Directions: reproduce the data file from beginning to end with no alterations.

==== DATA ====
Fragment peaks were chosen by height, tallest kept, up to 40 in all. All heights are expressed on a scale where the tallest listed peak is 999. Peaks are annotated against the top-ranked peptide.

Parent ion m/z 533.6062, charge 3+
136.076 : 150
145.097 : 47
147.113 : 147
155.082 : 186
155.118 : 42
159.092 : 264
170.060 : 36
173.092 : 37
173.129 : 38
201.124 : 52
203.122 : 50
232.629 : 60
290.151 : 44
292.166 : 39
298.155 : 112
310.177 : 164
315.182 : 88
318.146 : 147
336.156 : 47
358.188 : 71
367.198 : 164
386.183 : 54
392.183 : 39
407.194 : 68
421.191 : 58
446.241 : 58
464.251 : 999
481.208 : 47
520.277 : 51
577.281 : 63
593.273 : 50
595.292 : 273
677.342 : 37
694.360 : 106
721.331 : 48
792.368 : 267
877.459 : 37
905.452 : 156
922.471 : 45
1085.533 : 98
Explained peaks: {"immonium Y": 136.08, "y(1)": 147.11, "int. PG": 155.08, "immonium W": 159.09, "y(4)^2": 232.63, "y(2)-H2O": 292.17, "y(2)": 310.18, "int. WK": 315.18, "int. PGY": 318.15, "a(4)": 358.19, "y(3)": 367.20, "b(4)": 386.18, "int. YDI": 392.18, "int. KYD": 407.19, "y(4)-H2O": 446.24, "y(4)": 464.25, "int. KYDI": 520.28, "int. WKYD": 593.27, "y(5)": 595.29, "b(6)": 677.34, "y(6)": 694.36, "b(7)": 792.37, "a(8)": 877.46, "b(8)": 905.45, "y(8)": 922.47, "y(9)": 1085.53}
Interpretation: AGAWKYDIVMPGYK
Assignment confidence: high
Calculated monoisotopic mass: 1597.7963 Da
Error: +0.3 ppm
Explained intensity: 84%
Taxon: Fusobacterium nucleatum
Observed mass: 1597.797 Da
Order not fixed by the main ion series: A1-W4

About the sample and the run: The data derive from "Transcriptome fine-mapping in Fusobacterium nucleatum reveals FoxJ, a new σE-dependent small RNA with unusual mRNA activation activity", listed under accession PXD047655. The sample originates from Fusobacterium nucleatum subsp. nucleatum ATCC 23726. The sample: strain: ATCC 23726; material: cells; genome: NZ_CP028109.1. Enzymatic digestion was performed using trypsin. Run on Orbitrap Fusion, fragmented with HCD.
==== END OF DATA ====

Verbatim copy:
Fragment peaks were chosen by height, tallest kept, up to 40 in all. All heights are expressed on a scale where the tallest listed peak is 999. Peaks are annotated against the top-ranked peptide.

Parent ion m/z 533.6062, charge 3+
136.076 : 150
145.097 : 47
147.113 : 147
155.082 : 186
155.118 : 42
159.092 : 264
170.060 : 36
173.092 : 37
173.129 : 38
201.124 : 52
203.122 : 50
232.629 : 60
290.151 : 44
292.166 : 39
298.155 : 112
310.177 : 164
315.182 : 88
318.146 : 147
336.156 : 47
358.188 : 71
367.198 : 164
386.183 : 54
392.183 : 39
407.194 : 68
421.191 : 58
446.241 : 58
464.251 : 999
481.208 : 47
520.277 : 51
577.281 : 63
593.273 : 50
595.292 : 273
677.342 : 37
694.360 : 106
721.331 : 48
792.368 : 267
877.459 : 37
905.452 : 156
922.471 : 45
1085.533 : 98
Explained peaks: {"immonium Y": 136.08, "y(1)": 147.11, "int. PG": 155.08, "immonium W": 159.09, "y(4)^2": 232.63, "y(2)-H2O": 292.17, "y(2)": 310.18, "int. WK": 315.18, "int. PGY": 318.15, "a(4)": 358.19, "y(3)": 367.20, "b(4)": 386.18, "int. YDI": 392.18, "int. KYD": 407.19, "y(4)-H2O": 446.24, "y(4)": 464.25, "int. KYDI": 520.28, "int. WKYD": 593.27, "y(5)": 595.29, "b(6)": 677.34, "y(6)": 694.36, "b(7)": 792.37, "a(8)": 877.46, "b(8)": 905.45, "y(8)": 922.47, "y(9)": 1085.53}
Interpretation: AGAWKYDIVMPGYK
Assignment confidence: high
Calculated monoisotopic mass: 1597.7963 Da
Error: +0.3 ppm
Explained intensity: 84%
Taxon: Fusobacterium nucleatum
Observed mass: 1597.797 Da
Order not fixed by the main ion series: A1-W4

About the sample and the run: The data derive from "Transcriptome fine-mapping in Fusobacterium nucleatum reveals FoxJ, a new σE-dependent small RNA with unusual mRNA activation activity", listed under accession PXD047655. The sample originates from Fusobacterium nucleatum subsp. nucleatum ATCC 23726. The sample: strain: ATCC 23726; material: cells; genome: NZ_CP028109.1. Enzymatic digestion was performed using trypsin. Run on Orbitrap Fusion, fragmented with HCD.